Adapting a story from one medium into another is a tremendously tricky task. In translation from one of Nobel Prize-winning author Gabriel Garcia Marquez's major works, the film adaptation of Love in the Time of Cholera will undoubtedly lose certain things in the process. The film, though, has the potential to expose Marquez's masterful prose to a much broader audience. The question is, then, at the very least, will it inspire people to read the book? The answer is, 'well, sort of.'
By no means perfect, the film is worth viewing and captures the essence of the novel just enough to honour it. However, though it is difficult to fully capture such an epic and slyly complicated romantic tale on screen, it loses perhaps too much of the book's passion and whether you've read it or not, it leaves you wanting afterwards to fill in the gaps. That said, for people who haven't read the novel, it's a good place to start. It just doesn't take the story any further in realizing the full, big-screen potential of the stunning, feverish love story penned by Marquez.
The story at the surface is a beautifully over-exaggerated and overwrought love story set in a slightly gritty, fairy-tale period picture Colombia. It follows the life of Florentino Arriza (Unax Ugalde in his teens and Javier Bardem as an adult), a poor telegram boy, who locks eyes with the wealthy daughter of a merchant, Fermina Dazza (Giovanna Mezzagiorno), and immediately falls obsessively in love with her. They correspond through letters delivered by Fermina's spinster aunt who insists that her niece should never give up on true love when it presents itself. Of course, the father (played by the miscast and over-acting John Leguizamo) intervenes and takes her away. Florentino swears he will wait for her for however long it takes. Fermina does come back but, convinced that their teenaged love was all an illusion, decides to marry the doctor (Benjamin Bratt) her father has pushed upon her. Heartbroken, Florentino pretty much pines his way through life for her, unwittingly discovering sex with what eventually becomes thousands of women, catalogued and numbered Casanova-style, to fill the void.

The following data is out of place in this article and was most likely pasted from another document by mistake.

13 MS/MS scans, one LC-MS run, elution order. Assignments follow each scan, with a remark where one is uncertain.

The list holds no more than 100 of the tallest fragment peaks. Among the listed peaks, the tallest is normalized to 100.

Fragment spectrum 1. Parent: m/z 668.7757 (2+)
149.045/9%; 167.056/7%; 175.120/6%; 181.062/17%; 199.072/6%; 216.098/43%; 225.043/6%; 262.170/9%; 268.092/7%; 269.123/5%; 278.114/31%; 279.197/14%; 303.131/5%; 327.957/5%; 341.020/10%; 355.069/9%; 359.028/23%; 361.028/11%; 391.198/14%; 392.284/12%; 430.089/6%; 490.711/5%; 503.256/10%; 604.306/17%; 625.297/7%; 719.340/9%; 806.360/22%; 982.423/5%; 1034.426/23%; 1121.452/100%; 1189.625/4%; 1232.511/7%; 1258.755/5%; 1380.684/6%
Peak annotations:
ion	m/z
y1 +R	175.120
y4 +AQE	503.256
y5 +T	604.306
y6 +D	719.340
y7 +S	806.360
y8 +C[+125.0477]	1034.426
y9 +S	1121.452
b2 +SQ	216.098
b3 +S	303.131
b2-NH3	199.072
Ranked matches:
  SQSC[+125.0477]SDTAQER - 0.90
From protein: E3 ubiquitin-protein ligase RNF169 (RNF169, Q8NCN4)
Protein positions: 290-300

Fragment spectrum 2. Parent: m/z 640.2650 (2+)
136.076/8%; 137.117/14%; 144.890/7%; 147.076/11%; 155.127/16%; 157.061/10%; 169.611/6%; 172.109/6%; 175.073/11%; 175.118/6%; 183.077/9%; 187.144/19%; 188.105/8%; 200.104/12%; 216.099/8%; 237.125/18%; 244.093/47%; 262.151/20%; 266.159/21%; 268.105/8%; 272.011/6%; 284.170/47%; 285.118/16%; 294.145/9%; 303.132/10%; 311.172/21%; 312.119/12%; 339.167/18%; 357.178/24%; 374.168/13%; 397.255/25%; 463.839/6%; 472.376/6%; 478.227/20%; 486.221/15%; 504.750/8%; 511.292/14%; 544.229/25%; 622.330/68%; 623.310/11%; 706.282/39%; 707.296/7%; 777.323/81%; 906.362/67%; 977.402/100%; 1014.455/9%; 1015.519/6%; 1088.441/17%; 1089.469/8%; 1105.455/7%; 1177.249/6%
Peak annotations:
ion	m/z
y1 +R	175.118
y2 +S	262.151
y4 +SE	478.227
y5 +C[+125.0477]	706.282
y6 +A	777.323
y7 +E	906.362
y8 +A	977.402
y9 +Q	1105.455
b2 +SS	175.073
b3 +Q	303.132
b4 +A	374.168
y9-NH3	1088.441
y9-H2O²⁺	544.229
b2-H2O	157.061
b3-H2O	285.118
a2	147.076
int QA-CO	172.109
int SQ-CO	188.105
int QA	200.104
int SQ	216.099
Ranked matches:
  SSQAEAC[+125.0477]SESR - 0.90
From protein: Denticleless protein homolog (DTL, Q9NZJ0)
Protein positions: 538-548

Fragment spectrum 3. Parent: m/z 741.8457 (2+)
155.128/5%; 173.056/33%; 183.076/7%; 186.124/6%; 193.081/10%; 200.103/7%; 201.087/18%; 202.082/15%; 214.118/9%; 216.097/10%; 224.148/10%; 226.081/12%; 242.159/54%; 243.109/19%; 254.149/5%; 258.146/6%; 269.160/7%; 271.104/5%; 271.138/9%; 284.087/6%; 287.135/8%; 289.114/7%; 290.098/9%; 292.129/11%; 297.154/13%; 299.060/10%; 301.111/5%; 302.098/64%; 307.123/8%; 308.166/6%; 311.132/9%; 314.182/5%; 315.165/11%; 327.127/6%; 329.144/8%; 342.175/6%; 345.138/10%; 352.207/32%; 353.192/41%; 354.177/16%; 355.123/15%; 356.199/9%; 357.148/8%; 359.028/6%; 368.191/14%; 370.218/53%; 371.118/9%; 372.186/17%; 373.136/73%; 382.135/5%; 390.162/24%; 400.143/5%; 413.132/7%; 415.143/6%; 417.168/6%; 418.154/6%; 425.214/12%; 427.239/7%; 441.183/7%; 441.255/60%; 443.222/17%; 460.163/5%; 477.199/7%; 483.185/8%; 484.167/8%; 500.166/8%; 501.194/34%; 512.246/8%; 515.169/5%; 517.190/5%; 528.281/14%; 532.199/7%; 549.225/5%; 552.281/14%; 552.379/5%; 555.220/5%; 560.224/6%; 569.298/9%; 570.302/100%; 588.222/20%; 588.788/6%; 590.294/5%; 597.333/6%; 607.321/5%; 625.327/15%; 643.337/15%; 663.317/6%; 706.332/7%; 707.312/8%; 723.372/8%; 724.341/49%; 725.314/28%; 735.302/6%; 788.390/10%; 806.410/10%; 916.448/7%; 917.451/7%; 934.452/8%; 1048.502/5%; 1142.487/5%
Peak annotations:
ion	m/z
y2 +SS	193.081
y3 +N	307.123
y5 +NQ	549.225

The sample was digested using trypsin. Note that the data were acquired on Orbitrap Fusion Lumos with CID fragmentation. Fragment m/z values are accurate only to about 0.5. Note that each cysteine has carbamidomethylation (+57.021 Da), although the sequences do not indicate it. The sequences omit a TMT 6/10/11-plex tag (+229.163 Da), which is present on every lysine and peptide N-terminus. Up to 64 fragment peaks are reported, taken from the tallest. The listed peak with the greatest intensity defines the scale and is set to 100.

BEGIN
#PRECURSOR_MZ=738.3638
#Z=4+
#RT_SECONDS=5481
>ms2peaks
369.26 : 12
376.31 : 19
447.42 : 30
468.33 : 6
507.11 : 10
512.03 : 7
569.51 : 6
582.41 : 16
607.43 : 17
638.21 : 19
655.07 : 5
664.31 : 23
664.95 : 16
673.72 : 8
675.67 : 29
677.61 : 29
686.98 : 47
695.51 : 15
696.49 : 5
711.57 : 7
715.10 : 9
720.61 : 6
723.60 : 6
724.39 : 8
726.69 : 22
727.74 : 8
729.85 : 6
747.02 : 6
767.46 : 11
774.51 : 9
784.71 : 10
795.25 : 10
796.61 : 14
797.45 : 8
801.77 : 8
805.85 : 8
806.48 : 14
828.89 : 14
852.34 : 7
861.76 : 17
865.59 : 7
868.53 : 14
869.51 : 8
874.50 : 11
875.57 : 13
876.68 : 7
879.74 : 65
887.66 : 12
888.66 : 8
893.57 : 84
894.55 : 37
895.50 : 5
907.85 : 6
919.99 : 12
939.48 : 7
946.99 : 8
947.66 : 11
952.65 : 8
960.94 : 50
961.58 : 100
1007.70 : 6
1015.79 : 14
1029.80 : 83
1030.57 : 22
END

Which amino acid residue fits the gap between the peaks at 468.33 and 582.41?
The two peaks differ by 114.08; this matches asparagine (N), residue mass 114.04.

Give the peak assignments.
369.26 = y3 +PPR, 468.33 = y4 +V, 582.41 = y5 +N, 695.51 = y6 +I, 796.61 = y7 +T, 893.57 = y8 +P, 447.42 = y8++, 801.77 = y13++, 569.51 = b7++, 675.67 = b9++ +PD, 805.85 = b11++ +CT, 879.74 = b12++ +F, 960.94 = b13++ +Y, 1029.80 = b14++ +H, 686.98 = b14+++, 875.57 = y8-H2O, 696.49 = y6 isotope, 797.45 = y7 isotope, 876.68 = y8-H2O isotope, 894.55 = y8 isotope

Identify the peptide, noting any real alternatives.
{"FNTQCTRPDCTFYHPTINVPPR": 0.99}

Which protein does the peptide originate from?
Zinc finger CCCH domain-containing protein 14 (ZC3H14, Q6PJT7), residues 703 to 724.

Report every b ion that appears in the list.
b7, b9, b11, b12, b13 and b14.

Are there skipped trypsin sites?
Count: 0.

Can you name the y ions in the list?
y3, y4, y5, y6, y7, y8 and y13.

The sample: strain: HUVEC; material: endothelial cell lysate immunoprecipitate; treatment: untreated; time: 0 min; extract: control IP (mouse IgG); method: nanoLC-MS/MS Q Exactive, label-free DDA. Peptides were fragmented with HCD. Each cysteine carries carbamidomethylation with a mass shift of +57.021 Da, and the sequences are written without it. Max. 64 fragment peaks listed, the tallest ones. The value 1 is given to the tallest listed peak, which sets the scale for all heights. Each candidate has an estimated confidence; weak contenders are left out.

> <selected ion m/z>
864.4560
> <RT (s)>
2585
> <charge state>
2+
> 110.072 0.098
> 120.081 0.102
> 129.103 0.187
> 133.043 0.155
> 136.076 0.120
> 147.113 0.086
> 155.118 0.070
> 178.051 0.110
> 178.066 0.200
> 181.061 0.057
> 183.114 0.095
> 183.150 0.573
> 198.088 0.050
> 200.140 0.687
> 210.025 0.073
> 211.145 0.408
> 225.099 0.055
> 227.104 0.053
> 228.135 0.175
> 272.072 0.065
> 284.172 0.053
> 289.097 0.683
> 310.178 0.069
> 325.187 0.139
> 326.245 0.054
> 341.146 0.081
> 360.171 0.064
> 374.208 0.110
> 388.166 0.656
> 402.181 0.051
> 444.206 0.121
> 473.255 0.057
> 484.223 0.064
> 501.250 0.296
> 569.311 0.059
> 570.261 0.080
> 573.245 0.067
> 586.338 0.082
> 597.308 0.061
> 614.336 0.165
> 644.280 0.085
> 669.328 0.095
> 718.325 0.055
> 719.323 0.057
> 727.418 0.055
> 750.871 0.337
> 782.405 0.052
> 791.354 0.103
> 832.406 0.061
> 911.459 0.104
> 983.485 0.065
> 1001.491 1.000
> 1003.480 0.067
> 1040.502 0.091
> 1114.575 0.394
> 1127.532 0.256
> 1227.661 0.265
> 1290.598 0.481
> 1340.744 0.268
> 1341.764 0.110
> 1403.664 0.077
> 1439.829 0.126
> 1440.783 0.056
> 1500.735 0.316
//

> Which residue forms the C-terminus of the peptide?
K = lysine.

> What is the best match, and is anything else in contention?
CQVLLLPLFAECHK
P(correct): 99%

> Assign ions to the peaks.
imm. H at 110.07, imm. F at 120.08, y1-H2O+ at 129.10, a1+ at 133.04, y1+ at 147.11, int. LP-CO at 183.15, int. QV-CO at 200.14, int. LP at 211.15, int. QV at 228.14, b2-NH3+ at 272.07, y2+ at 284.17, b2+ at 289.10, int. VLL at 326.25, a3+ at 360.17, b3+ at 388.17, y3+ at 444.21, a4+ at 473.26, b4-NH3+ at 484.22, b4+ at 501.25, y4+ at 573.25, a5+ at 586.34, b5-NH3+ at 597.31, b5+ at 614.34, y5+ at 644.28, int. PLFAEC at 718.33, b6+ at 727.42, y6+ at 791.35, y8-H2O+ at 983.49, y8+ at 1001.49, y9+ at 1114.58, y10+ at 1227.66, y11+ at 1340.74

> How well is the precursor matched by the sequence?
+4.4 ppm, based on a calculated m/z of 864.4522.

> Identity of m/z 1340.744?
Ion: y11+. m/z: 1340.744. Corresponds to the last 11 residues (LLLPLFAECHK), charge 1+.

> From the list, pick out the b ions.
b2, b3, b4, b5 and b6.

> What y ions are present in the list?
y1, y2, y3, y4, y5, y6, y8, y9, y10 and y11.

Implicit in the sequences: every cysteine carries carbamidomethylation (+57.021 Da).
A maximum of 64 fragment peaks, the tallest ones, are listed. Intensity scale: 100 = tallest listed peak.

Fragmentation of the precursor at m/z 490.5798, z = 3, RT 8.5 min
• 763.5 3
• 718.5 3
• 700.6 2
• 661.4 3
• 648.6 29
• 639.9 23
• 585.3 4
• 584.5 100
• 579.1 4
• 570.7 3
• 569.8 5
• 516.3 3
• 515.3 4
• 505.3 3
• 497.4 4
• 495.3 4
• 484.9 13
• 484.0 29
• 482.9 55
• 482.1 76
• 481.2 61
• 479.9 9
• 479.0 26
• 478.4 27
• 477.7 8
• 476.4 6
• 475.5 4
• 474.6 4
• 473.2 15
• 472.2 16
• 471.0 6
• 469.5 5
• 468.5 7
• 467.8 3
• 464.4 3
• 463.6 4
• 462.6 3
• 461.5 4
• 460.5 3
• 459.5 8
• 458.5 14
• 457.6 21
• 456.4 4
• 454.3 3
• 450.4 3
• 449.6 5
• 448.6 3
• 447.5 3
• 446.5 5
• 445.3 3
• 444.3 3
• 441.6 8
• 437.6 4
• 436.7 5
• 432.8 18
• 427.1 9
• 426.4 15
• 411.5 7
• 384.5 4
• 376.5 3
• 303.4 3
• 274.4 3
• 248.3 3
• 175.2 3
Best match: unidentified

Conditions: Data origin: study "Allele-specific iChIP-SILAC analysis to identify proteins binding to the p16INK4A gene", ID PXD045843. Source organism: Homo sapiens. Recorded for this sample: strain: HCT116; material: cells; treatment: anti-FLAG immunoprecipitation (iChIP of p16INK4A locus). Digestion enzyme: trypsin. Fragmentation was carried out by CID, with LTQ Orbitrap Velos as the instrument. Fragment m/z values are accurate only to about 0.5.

The movie starts with the elderly Florentino at Fermina's husband's funeral, telling her he still loves her and he has waited for this opportunity for exactly 51 years, nine months and four days and from that point goes back. It's a hell of a dramatic way to start and the character of Florentino is so constantly, obsessively in love, it's almost absurd. But played by Javier Bardem, it's amazing you don't grow weary of this whelp throughout the film, but instead accept him as this pure being who lives off of his love for a woman. Without this performance by Bardem, the film absolutely wouldn't work and it is enough to even gloss over the film's many flaws--such as the plodding nature of the script, the noticeably bad aging make-up and the far-too-standard camera work. Much of the passion from the book is captured wholeheartedly by Bardem. It's just too bad many of the other people involved seem out of their depth, from screenwriter Ron Harwood to director Mike Newell down to the other performers.
By the film's end, the gorgeous story of enduring love and the sage, quiet beauty of rediscovering it still there and ever-strong at the end of one's life will move you. But the un-realized potential of the film will leave viewers wanting and until another adaptation can be made--preferably with Javier Bardem, or someone who can capture Florentino as well as he did--the problem can only be solved by picking up the book.